The fact is that me and people like me KNOW we are different. There is nothing you can do to make us feel not-different. All your efforts in the world can't erase the pain we've felt as collateral damage in someone else's attempts to "be true to themselves" or whatever other reasons lurk behind our lives.

It's like I told a friend recently: you can't be responsible for other people's feelings. But what you can be is compassionate. And I think that's what the questions and comments are really getting at: how can you show compassion and make space for difference?

I have a few thoughts on that, but first I want to point out that "divorced people," or "people who have lost children," or "people who struggle with the Word of Wisdom," or "people who struggle with pornography," or "feminists" or whatever other category leaves someone feeling on the fringes, are first and foremost PEOPLE. Every single individual has individual needs or hopes. Don't take my word for what will help them. Ask them.

Secondly, don't expect them to tell you right away. Most of us are well aware of our other-ness. We often feel like burdens, and abhor the thought of being more of a burden. Granted, some of us accept as much help as we can get. I'm not one of those, and based on observations, I think that those who gladly consume others' resources are a vocal minority.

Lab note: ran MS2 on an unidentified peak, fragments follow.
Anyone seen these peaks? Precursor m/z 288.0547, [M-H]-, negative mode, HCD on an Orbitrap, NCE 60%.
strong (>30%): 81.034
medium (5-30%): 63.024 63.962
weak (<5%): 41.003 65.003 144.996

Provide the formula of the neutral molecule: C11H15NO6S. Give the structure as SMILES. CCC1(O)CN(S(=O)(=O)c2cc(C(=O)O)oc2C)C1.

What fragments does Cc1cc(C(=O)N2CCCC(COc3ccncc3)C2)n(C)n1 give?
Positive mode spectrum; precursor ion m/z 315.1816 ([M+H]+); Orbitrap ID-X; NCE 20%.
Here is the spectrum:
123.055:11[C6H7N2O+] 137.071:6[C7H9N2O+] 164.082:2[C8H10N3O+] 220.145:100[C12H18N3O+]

So, first search your own soul. Do you REALLY want to know what we need? Because it's probably going to cost you something, even if that "something" is nothing more than your own paradigm. If you really want to know what we need, you're probably going to have to ask more than once. You're going to have to show that you really mean it, and you're not just offering to assuage your own guilt at being more blessed/differently blessed/luckier than we are.

So with those caveats to what I'm about to say, here goes my attempt to give you some concrete tools. I'm not trying to share specifics of what I personally need in my situation as a divorced single parent, but to share more general tools to help approach anyone who doesn't quite fit into the standard Mormon mold. Please take what I say and apply it to whatever circumstances surround you. It may be that it doesn't help, but I hope it does.

Friday, January 9, 2015

How I Stay

It's not exactly a secret that, while I defend the Church online, I often struggle with it personally. I am a divorced, still and probably endlessly single mom. I am an opinionated and outspoken female. I am great at acquaintance-friendship, but struggle mightily trying to find the real thing. My schedule means that I say "no" far more than I should, if I were a "good Mormon woman."